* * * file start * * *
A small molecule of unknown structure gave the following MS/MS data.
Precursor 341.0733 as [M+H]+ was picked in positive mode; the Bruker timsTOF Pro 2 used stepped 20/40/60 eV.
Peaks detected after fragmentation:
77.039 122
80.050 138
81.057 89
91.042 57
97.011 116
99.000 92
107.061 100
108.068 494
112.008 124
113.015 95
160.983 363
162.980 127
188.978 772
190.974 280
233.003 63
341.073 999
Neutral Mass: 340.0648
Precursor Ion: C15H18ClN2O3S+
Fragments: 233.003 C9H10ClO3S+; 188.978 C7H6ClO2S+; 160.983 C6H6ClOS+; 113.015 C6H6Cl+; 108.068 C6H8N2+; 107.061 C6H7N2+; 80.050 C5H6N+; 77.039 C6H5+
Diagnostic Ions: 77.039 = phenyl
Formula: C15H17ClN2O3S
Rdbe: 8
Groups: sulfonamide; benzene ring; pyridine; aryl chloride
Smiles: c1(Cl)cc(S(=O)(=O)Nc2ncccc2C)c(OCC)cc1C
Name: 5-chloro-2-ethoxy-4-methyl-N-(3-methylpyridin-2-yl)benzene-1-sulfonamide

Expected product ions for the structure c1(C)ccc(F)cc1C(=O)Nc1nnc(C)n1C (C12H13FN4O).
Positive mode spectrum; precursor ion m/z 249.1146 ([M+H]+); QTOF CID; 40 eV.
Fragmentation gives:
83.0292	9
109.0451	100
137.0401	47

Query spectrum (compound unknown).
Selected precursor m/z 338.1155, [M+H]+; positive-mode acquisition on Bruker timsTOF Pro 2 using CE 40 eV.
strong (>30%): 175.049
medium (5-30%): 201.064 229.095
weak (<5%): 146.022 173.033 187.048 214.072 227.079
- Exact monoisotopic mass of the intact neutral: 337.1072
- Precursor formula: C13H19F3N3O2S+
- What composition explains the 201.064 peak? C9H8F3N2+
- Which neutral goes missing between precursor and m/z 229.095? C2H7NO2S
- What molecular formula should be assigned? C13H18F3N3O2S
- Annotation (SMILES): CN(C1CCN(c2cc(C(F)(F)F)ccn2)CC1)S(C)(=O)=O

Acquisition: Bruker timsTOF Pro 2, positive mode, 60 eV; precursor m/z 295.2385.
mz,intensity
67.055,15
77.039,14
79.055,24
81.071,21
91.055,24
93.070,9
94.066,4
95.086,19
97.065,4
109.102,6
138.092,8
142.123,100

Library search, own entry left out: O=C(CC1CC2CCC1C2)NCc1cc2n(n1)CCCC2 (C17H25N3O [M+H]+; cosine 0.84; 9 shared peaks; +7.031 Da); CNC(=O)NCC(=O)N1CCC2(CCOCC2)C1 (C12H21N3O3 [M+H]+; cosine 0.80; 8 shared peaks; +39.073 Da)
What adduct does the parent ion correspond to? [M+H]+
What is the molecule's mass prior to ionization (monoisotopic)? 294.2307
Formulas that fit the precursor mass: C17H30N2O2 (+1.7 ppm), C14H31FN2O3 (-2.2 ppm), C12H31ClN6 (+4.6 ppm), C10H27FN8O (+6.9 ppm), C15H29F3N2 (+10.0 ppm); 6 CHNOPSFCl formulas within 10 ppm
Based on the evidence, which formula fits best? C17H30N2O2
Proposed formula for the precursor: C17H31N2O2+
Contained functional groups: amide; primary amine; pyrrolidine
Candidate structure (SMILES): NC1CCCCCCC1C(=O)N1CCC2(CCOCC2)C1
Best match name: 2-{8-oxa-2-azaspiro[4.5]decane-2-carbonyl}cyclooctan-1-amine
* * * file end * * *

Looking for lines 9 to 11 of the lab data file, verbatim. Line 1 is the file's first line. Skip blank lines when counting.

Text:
99.000 92
107.061 100
108.068 494